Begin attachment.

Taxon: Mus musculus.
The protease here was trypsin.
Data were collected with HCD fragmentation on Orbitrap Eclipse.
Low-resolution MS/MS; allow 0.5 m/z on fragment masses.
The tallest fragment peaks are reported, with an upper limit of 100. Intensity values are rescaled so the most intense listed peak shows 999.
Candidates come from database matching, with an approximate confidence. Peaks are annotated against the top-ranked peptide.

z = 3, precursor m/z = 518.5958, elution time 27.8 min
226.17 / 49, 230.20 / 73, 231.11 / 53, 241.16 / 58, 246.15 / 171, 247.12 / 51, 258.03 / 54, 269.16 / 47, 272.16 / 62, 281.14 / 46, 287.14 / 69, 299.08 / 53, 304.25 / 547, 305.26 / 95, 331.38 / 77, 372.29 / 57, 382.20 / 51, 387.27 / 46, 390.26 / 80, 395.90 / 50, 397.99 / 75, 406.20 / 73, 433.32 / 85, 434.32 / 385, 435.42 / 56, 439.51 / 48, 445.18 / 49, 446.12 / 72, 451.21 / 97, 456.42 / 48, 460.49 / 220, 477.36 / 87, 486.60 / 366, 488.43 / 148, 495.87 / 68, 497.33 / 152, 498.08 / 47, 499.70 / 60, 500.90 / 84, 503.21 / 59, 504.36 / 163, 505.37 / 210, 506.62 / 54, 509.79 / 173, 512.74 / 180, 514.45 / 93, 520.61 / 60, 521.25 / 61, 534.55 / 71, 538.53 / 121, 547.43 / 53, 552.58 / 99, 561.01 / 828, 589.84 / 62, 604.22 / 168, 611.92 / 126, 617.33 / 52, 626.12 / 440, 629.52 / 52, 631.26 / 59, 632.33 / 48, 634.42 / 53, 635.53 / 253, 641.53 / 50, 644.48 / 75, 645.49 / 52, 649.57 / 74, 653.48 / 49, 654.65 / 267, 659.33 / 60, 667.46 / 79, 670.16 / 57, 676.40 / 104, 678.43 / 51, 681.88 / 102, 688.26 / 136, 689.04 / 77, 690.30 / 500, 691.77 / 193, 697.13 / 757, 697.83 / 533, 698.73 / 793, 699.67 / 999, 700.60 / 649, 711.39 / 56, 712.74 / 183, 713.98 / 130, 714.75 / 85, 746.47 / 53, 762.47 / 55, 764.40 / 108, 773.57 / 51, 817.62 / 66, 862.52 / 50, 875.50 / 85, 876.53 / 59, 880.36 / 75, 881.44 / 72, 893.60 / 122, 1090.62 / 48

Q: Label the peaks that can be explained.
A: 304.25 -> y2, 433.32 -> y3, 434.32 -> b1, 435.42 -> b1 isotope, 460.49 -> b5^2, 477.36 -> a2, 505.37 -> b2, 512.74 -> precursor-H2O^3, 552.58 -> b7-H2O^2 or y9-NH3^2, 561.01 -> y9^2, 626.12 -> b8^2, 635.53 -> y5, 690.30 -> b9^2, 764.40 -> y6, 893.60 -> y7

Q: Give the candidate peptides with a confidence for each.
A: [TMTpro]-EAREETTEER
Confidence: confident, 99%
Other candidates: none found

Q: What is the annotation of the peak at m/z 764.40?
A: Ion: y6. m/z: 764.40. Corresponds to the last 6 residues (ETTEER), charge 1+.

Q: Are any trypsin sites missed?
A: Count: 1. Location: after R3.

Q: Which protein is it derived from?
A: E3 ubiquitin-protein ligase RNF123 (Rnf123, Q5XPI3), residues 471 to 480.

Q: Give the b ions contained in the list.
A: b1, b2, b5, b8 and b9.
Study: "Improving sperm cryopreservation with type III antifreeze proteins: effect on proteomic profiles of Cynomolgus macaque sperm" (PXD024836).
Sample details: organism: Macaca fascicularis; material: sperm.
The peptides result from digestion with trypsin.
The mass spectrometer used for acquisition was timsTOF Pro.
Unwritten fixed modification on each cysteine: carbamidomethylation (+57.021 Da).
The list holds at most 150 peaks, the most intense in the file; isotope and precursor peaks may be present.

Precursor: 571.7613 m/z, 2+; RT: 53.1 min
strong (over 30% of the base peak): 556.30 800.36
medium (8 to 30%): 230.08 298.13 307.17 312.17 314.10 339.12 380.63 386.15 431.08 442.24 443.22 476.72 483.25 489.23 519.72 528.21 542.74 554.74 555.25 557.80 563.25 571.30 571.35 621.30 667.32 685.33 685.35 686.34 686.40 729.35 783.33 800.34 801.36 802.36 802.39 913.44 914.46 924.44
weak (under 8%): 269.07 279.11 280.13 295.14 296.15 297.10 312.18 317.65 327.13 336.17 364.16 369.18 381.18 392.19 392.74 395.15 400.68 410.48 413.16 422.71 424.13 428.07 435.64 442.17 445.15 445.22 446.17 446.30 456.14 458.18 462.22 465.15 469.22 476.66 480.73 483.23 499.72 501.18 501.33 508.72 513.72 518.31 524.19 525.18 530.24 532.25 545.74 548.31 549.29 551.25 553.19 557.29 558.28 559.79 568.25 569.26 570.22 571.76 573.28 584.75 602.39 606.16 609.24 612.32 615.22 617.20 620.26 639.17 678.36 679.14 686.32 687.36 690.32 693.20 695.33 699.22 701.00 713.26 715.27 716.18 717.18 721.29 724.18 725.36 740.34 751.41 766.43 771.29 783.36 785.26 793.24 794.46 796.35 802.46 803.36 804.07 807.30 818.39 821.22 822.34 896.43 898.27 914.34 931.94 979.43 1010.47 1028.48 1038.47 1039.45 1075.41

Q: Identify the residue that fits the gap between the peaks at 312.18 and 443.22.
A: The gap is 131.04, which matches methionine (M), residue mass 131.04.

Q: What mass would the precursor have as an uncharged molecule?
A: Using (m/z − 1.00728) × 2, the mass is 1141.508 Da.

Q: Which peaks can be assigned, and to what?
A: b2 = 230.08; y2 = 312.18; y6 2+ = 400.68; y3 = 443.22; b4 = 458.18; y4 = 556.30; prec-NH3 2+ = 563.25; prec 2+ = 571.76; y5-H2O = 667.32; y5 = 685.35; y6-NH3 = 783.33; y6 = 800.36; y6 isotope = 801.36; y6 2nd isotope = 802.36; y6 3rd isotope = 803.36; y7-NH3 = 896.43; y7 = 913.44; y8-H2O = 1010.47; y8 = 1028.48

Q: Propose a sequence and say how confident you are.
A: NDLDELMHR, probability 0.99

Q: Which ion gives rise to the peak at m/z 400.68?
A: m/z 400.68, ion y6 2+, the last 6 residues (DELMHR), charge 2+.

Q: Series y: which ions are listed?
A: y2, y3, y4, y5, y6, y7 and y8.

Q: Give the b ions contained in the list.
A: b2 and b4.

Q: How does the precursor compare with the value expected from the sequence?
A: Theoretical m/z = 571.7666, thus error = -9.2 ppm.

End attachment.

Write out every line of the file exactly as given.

Taxon: Mus musculus.
The protease here was trypsin.
Data were collected with HCD fragmentation on Orbitrap Eclipse.
Low-resolution MS/MS; allow 0.5 m/z on fragment masses.
The tallest fragment peaks are reported, with an upper limit of 100. Intensity values are rescaled so the most intense listed peak shows 999.
Candidates come from database matching, with an approximate confidence. Peaks are annotated against the top-ranked peptide.

z = 3, precursor m/z = 518.5958, elution time 27.8 min
226.17 / 49, 230.20 / 73, 231.11 / 53, 241.16 / 58, 246.15 / 171, 247.12 / 51, 258.03 / 54, 269.16 / 47, 272.16 / 62, 281.14 / 46, 287.14 / 69, 299.08 / 53, 304.25 / 547, 305.26 / 95, 331.38 / 77, 372.29 / 57, 382.20 / 51, 387.27 / 46, 390.26 / 80, 395.90 / 50, 397.99 / 75, 406.20 / 73, 433.32 / 85, 434.32 / 385, 435.42 / 56, 439.51 / 48, 445.18 / 49, 446.12 / 72, 451.21 / 97, 456.42 / 48, 460.49 / 220, 477.36 / 87, 486.60 / 366, 488.43 / 148, 495.87 / 68, 497.33 / 152, 498.08 / 47, 499.70 / 60, 500.90 / 84, 503.21 / 59, 504.36 / 163, 505.37 / 210, 506.62 / 54, 509.79 / 173, 512.74 / 180, 514.45 / 93, 520.61 / 60, 521.25 / 61, 534.55 / 71, 538.53 / 121, 547.43 / 53, 552.58 / 99, 561.01 / 828, 589.84 / 62, 604.22 / 168, 611.92 / 126, 617.33 / 52, 626.12 / 440, 629.52 / 52, 631.26 / 59, 632.33 / 48, 634.42 / 53, 635.53 / 253, 641.53 / 50, 644.48 / 75, 645.49 / 52, 649.57 / 74, 653.48 / 49, 654.65 / 267, 659.33 / 60, 667.46 / 79, 670.16 / 57, 676.40 / 104, 678.43 / 51, 681.88 / 102, 688.26 / 136, 689.04 / 77, 690.30 / 500, 691.77 / 193, 697.13 / 757, 697.83 / 533, 698.73 / 793, 699.67 / 999, 700.60 / 649, 711.39 / 56, 712.74 / 183, 713.98 / 130, 714.75 / 85, 746.47 / 53, 762.47 / 55, 764.40 / 108, 773.57 / 51, 817.62 / 66, 862.52 / 50, 875.50 / 85, 876.53 / 59, 880.36 / 75, 881.44 / 72, 893.60 / 122, 1090.62 / 48

Q: Label the peaks that can be explained.
A: 304.25 -> y2, 433.32 -> y3, 434.32 -> b1, 435.42 -> b1 isotope, 460.49 -> b5^2, 477.36 -> a2, 505.37 -> b2, 512.74 -> precursor-H2O^3, 552.58 -> b7-H2O^2 or y9-NH3^2, 561.01 -> y9^2, 626.12 -> b8^2, 635.53 -> y5, 690.30 -> b9^2, 764.40 -> y6, 893.60 -> y7

Q: Give the candidate peptides with a confidence for each.
A: [TMTpro]-EAREETTEER
Confidence: confident, 99%
Other candidates: none found

Q: What is the annotation of the peak at m/z 764.40?
A: Ion: y6. m/z: 764.40. Corresponds to the last 6 residues (ETTEER), charge 1+.

Q: Are any trypsin sites missed?
A: Count: 1. Location: after R3.

Q: Which protein is it derived from?
A: E3 ubiquitin-protein ligase RNF123 (Rnf123, Q5XPI3), residues 471 to 480.

Q: Give the b ions contained in the list.
A: b1, b2, b5, b8 and b9.
Study: "Improving sperm cryopreservation with type III antifreeze proteins: effect on proteomic profiles of Cynomolgus macaque sperm" (PXD024836).
Sample details: organism: Macaca fascicularis; material: sperm.
The peptides result from digestion with trypsin.
The mass spectrometer used for acquisition was timsTOF Pro.
Unwritten fixed modification on each cysteine: carbamidomethylation (+57.021 Da).
The list holds at most 150 peaks, the most intense in the file; isotope and precursor peaks may be present.

Precursor: 571.7613 m/z, 2+; RT: 53.1 min
strong (over 30% of the base peak): 556.30 800.36
medium (8 to 30%): 230.08 298.13 307.17 312.17 314.10 339.12 380.63 386.15 431.08 442.24 443.22 476.72 483.25 489.23 519.72 528.21 542.74 554.74 555.25 557.80 563.25 571.30 571.35 621.30 667.32 685.33 685.35 686.34 686.40 729.35 783.33 800.34 801.36 802.36 802.39 913.44 914.46 924.44
weak (under 8%): 269.07 279.11 280.13 295.14 296.15 297.10 312.18 317.65 327.13 336.17 364.16 369.18 381.18 392.19 392.74 395.15 400.68 410.48 413.16 422.71 424.13 428.07 435.64 442.17 445.15 445.22 446.17 446.30 456.14 458.18 462.22 465.15 469.22 476.66 480.73 483.23 499.72 501.18 501.33 508.72 513.72 518.31 524.19 525.18 530.24 532.25 545.74 548.31 549.29 551.25 553.19 557.29 558.28 559.79 568.25 569.26 570.22 571.76 573.28 584.75 602.39 606.16 609.24 612.32 615.22 617.20 620.26 639.17 678.36 679.14 686.32 687.36 690.32 693.20 695.33 699.22 701.00 713.26 715.27 716.18 717.18 721.29 724.18 725.36 740.34 751.41 766.43 771.29 783.36 785.26 793.24 794.46 796.35 802.46 803.36 804.07 807.30 818.39 821.22 822.34 896.43 898.27 914.34 931.94 979.43 1010.47 1028.48 1038.47 1039.45 1075.41

Q: Identify the residue that fits the gap between the peaks at 312.18 and 443.22.
A: The gap is 131.04, which matches methionine (M), residue mass 131.04.

Q: What mass would the precursor have as an uncharged molecule?
A: Using (m/z − 1.00728) × 2, the mass is 1141.508 Da.

Q: Which peaks can be assigned, and to what?
A: b2 = 230.08; y2 = 312.18; y6 2+ = 400.68; y3 = 443.22; b4 = 458.18; y4 = 556.30; prec-NH3 2+ = 563.25; prec 2+ = 571.76; y5-H2O = 667.32; y5 = 685.35; y6-NH3 = 783.33; y6 = 800.36; y6 isotope = 801.36; y6 2nd isotope = 802.36; y6 3rd isotope = 803.36; y7-NH3 = 896.43; y7 = 913.44; y8-H2O = 1010.47; y8 = 1028.48

Q: Propose a sequence and say how confident you are.
A: NDLDELMHR, probability 0.99

Q: Which ion gives rise to the peak at m/z 400.68?
A: m/z 400.68, ion y6 2+, the last 6 residues (DELMHR), charge 2+.

Q: Series y: which ions are listed?
A: y2, y3, y4, y5, y6, y7 and y8.

Q: Give the b ions contained in the list.
A: b2 and b4.

Q: How does the precursor compare with the value expected from the sequence?
A: Theoretical m/z = 571.7666, thus error = -9.2 ppm.